If your target is a directory, then your sources will be put inside it.

Copying recursively is a simple task too. You use the ‘cp -R’ to do this. However, you can’t use the source directory as a target.

## Moving Files

I do this with the ‘mv’ command. It is used to move or rename file and directories. It follows the same rules as the ‘cp’ command mostly. The behavior is about the same as copying a file and then deleting the original.

mv file1 dir2

This simple example just moves 'file1' into the directory 'dir2'. This was all in the same folder. However, just add the paths to both file and directory if you are not in the same directory.

## Removing Files

You remove files with the ‘rm’ command. It can remove files or directories and multiples at a time. You should always be careful about doing this and make backups, just in case. The basic usage is this.

rm filename

Many stories have populated the internet of people who have used ‘rm’ to delete system files and killed their system. It happened because they did not truly understand what they were deleting.

$ls -ltotal 0-rw-r--r-- 1 Jason 197121 0 Jul 16 08:13 file1[email protected] MINGW64 ~/Documents/atom/cpp/dir1 (main)$ rm file1[email protected] MINGW64 ~/Documents/atom/cpp/dir1 (main)$ls -ltotal 0 This is nice and simple but again, add paths if you need to. Deleting directories is done like this: $ rm -R dir1

By default, directories can only be deleted when they are empty. So, if you need to wipe things out, the information on how to do is in the 'man' pages. I'll let you look there for it. Most people should not ever need to do that.

The ‘rm -i’ command and option is a nice safeguard and you should use it. You could set up an alias for ‘rm’ equaling ‘rm -i’ which would be an extra precaution.

## Making Directories

You create directories through the ‘mkdir’ command. It could be something as simple as, ‘mkdir music’. Create several directories at once by using ‘mkdir music videos’. You can see newly created directories by following up with an ‘ls’ command to make sure it happened correctly.

 mkdir music[email protected] MINGW64 ~/Documents/atom/cpp (main)$ls -ltotal 231-rw-r--r-- 1 Jason 197121 9 Jul 14 18:04 README.md-rw-r--r-- 1 Jason 197121 64 Jul 14 18:04 'compiling and running'drwxr-xr-x 1 Jason 197121 0 Jul 16 08:22 dir1/drwxr-xr-x 1 Jason 197121 0 Jul 16 08:17 dir2/drwxr-xr-x 1 Jason 197121 0 Jul 16 08:28 music/-rw-r--r-- 1 Jason 197121 160 Jul 14 22:15 variables1.cpp-rwxr-xr-x 1 Jason 197121 44458 Jul 14 22:15 variables1.exe*-rw-r--r-- 1 Jason 197121 170 Jul 14 22:21 variables2.cpp-rwxr-xr-x 1 Jason 197121 44599 Jul 14 22:21 variables2.exe*-rw-r--r-- 1 Jason 197121 415 Jul 14 22:38 variables3.cpp-rwxr-xr-x 1 Jason 197121 45334 Jul 14 22:38 variables3.exe*-rw-r--r-- 1 Jason 197121 175 Jul 14 22:43 variables4.cpp-rwxr-xr-x 1 Jason 197121 44511 Jul 14 22:43 variables4.exe*-rw-r--r-- 1 Jason 197121 373 Jul 14 22:54 variables5.cpp-rwxr-xr-x 1 Jason 197121 44934 Jul 14 22:54 variables5.exe* Make nested directories by using ‘mkdir -p /music/albums/BigBang’. This creates the BigBang directory along with the two parent directories. $ mkdir -p music/albums/BigBang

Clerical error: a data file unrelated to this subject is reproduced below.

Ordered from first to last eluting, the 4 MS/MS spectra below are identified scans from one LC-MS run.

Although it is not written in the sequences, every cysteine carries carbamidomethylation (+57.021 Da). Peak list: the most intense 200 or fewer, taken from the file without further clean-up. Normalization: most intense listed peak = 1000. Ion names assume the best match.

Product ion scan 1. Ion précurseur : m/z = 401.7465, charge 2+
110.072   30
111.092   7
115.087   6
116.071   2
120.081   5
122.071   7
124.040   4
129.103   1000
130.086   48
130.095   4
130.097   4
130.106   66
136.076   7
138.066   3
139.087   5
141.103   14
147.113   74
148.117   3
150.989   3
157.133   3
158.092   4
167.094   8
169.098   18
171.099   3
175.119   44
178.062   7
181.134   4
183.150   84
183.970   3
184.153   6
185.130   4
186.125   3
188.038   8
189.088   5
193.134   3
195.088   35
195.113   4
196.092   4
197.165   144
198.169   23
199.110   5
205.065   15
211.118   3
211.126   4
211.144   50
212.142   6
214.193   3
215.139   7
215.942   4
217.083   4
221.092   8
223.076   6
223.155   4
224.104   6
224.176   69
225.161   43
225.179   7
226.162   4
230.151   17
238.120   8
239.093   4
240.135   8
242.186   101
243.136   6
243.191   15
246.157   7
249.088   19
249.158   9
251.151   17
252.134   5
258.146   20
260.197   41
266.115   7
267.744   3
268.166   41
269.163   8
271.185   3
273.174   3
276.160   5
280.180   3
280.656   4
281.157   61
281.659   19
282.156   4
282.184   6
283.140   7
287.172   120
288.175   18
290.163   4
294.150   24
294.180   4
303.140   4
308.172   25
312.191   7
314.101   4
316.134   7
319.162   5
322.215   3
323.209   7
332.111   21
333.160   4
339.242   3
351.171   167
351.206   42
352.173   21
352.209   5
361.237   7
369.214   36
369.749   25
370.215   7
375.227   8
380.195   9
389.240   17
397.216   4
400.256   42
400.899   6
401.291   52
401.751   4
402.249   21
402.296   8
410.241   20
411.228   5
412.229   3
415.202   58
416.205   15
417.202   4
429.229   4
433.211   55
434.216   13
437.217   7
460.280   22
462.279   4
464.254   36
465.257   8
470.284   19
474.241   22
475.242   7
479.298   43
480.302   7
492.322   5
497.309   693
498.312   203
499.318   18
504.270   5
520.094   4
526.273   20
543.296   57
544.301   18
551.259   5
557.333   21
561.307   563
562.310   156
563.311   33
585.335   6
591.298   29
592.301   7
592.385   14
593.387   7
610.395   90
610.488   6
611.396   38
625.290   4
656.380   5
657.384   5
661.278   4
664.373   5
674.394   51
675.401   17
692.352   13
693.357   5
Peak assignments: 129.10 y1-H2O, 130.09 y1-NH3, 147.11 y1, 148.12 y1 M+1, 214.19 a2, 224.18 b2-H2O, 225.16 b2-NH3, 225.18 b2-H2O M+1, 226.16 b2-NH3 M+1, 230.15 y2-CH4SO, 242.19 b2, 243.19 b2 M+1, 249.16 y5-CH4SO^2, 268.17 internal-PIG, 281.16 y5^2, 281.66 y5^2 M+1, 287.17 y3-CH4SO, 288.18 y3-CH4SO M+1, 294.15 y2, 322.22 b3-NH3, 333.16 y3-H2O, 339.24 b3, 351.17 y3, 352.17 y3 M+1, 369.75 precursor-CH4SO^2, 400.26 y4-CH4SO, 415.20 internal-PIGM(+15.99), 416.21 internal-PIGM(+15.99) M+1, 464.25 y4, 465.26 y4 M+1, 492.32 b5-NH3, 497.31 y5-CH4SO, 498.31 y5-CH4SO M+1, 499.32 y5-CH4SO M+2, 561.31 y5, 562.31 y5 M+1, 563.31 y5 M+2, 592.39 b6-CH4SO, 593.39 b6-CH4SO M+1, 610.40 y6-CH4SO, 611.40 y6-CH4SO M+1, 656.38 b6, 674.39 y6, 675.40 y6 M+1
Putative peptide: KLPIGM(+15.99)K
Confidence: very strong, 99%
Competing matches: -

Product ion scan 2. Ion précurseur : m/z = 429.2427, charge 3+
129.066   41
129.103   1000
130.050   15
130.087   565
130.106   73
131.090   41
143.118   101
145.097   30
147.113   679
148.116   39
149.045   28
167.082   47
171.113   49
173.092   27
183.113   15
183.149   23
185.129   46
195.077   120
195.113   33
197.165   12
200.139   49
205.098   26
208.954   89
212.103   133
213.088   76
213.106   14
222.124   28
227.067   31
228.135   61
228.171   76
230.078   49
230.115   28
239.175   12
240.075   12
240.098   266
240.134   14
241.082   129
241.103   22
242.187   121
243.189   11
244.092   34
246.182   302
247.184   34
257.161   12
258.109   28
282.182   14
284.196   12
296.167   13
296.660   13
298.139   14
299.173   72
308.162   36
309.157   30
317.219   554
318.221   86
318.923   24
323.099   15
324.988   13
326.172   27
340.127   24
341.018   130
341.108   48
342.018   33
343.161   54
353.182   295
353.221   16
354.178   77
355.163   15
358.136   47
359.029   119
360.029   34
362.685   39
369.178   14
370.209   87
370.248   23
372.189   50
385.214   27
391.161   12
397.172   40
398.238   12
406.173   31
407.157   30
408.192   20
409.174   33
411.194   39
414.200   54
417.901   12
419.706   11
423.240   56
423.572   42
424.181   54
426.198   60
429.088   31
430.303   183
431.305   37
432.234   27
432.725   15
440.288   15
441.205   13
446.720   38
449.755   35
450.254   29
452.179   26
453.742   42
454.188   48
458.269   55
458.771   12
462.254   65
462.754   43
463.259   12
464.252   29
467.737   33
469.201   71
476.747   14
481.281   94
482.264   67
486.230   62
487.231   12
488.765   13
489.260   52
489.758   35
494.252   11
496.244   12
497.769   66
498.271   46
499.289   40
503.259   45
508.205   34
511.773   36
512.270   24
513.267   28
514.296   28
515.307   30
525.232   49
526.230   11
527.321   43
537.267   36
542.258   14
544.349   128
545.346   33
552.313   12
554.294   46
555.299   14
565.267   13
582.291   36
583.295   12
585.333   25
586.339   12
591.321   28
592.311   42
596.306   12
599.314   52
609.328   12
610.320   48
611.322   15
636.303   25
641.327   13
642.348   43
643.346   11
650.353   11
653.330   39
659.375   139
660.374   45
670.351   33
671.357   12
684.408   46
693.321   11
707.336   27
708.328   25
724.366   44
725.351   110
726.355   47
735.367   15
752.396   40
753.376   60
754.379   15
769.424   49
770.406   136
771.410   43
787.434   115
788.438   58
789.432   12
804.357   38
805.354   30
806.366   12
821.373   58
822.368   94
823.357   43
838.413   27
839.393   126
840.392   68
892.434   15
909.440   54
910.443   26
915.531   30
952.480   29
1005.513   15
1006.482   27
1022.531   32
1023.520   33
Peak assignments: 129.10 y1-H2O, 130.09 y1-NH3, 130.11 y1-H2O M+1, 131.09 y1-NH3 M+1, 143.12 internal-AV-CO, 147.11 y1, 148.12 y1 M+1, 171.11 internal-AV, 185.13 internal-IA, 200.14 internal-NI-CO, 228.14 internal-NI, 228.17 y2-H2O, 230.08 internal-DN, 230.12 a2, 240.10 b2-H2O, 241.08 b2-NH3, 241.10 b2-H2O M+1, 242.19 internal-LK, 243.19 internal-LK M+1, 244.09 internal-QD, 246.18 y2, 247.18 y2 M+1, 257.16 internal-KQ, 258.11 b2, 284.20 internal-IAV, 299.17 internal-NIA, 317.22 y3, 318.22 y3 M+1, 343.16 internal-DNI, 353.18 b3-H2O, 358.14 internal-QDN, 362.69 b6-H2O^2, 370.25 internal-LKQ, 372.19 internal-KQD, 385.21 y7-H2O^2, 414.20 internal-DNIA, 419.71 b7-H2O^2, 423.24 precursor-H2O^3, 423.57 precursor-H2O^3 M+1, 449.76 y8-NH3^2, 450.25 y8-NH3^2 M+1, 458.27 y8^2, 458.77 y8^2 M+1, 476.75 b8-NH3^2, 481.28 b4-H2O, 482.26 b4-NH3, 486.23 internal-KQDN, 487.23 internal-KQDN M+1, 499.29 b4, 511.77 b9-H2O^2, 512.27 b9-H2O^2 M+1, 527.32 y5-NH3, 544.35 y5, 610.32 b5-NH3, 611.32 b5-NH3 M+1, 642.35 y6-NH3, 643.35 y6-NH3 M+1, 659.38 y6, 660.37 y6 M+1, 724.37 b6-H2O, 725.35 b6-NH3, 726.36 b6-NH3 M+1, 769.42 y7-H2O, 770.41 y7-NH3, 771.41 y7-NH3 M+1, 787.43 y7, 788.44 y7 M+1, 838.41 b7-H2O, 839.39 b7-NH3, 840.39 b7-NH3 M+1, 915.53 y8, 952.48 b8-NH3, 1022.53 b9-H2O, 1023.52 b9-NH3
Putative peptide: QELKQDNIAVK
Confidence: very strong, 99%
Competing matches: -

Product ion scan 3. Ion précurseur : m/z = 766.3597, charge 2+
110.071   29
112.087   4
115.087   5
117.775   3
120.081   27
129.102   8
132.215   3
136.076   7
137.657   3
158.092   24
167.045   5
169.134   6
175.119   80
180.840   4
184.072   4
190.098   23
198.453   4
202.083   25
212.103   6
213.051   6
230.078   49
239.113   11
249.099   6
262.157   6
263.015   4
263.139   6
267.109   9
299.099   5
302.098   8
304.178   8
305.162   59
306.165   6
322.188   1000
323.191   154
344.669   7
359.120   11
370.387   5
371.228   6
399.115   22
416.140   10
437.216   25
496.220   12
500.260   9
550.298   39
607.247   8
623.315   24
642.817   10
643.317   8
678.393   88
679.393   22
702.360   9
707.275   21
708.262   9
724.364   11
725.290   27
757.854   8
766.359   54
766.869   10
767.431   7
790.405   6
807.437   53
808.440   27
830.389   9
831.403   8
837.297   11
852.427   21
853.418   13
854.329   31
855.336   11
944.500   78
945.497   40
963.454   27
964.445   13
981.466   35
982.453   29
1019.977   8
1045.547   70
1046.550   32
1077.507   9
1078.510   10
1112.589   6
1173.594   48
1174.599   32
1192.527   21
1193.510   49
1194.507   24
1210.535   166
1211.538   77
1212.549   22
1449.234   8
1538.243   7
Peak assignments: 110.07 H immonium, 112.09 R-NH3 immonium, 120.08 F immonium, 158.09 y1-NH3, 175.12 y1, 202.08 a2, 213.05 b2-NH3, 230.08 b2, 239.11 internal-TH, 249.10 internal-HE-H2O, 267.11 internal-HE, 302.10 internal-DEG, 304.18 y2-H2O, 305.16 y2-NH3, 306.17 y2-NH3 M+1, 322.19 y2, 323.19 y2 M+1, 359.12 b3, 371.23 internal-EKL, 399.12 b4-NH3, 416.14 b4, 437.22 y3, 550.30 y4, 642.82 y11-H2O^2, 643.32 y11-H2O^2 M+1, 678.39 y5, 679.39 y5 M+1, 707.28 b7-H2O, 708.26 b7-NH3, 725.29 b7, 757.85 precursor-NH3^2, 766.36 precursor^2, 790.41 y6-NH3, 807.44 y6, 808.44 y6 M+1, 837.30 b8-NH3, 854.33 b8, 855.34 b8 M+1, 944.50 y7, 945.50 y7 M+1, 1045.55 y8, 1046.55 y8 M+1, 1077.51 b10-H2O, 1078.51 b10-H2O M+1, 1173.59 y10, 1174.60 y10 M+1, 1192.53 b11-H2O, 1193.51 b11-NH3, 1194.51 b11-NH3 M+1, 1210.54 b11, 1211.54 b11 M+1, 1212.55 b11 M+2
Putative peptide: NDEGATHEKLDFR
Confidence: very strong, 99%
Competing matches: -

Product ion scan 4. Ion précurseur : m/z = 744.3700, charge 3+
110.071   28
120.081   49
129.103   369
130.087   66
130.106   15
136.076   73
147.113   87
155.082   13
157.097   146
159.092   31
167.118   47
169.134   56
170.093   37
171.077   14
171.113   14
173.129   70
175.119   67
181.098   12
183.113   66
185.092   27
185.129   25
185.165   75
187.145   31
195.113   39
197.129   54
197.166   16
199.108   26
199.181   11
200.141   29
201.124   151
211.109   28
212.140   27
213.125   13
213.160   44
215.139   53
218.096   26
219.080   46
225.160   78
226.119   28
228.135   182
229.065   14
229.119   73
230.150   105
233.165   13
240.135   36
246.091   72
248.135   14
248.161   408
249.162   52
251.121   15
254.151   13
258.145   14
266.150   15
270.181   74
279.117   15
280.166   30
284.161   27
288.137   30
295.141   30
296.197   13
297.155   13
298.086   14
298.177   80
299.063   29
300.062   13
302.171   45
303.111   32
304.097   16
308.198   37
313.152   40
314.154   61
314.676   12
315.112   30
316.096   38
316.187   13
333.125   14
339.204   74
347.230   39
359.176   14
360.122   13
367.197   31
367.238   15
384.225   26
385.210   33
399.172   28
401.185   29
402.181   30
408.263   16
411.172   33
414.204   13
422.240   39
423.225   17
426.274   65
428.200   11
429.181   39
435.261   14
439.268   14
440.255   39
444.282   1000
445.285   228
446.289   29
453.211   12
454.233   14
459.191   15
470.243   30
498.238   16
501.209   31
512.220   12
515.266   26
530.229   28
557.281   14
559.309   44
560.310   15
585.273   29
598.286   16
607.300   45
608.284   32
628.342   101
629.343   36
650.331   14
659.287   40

## Removing Directories

Removing directories is easy with the ‘rm’ command. It also has the ‘-p’ option. Any use of the ‘rm’ command must be used with caution. Removing directories and their files can be dangerous so make backups please. Directories, by default, have to be empty before you can remove them.

rmdir dir1

Removing directories can be done recursively as well. I do this by using the ‘rmdir -R’ command. Again, please be careful doing this. You shouldn’t have to do this very often, if at all. I will hesitantly add the ‘-f’ option to force things through. I do this if a system needs cleaning and I don’t own all the files.

## Touching Files

The touch command is a multi-purpose one. It can do several things such as updating file access times, modification times, create empty files, and specifying time stamps. In this first example, I create an empty file.

$touch SuperJunior Use ‘touch’ to update the modification time of a file. I do this by using ‘touch’ with the filename as a parameter. This sets the timestamp to the current time. $ touch -a SuperJunior

If the file you use as a parameter does not exist, then ‘touch’ creates the file for you. If you don’t want it to create the file for you, you can give it the ‘-c’ option. This will tell it to not create an empty file for you. It looks like ‘touch -c file1’.